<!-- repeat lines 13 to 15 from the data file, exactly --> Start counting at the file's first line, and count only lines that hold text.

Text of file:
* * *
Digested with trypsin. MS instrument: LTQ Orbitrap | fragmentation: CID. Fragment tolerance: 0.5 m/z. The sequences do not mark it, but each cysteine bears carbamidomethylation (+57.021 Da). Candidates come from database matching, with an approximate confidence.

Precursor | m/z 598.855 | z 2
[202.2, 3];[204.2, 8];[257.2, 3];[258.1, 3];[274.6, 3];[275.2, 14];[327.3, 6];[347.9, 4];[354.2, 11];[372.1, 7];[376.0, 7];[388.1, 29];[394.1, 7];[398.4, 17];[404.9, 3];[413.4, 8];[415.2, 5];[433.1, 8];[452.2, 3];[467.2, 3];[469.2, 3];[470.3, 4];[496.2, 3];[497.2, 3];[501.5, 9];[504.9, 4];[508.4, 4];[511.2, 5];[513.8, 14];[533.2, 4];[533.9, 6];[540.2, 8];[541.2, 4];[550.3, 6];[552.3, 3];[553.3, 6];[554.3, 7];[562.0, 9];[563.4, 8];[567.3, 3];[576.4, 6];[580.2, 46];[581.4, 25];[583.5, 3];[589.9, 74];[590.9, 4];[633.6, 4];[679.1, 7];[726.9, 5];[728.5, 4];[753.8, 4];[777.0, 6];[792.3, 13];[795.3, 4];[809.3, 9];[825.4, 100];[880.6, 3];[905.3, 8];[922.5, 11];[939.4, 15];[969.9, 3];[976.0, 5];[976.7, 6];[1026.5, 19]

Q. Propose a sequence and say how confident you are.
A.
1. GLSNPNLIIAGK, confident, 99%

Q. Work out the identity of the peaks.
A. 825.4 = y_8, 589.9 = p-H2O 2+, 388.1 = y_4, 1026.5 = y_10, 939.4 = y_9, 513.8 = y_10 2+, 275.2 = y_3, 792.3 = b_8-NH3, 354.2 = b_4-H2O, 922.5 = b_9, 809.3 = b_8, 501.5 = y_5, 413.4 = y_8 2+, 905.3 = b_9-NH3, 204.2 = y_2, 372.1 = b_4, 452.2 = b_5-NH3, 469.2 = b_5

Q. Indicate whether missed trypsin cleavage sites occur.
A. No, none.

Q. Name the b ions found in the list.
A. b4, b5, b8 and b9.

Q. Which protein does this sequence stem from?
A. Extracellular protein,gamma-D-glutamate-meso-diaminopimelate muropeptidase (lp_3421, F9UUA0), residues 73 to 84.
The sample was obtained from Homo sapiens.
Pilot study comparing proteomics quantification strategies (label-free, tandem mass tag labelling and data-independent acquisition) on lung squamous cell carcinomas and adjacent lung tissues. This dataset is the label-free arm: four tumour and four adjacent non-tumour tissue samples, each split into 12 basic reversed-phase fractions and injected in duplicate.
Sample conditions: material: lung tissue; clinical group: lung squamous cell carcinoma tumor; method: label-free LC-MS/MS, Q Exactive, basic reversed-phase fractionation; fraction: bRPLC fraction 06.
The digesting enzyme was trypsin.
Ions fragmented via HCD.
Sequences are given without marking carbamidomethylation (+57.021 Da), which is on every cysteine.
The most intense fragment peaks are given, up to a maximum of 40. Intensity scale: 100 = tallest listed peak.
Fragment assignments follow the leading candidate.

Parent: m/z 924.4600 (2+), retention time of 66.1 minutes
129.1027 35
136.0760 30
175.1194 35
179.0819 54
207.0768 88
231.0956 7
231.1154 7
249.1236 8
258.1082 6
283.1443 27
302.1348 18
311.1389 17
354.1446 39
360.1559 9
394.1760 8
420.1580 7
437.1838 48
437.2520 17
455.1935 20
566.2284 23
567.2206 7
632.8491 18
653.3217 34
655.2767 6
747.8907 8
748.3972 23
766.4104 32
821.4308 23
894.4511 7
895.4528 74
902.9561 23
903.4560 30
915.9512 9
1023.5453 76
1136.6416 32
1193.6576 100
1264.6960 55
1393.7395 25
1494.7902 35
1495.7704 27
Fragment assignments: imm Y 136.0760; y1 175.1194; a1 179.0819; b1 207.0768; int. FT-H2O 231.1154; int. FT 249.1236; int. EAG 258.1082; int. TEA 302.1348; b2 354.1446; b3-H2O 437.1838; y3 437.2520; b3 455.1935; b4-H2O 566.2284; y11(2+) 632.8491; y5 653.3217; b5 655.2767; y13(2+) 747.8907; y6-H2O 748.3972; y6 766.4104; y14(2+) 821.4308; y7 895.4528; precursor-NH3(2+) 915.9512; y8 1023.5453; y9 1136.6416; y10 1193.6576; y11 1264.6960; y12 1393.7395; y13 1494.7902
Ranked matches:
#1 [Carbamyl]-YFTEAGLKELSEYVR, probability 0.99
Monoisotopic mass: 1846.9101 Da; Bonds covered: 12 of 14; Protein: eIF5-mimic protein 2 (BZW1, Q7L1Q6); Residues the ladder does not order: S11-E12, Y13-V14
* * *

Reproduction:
Q. Which protein does this sequence stem from?
A. Extracellular protein,gamma-D-glutamate-meso-diaminopimelate muropeptidase (lp_3421, F9UUA0), residues 73 to 84.
The sample was obtained from Homo sapiens.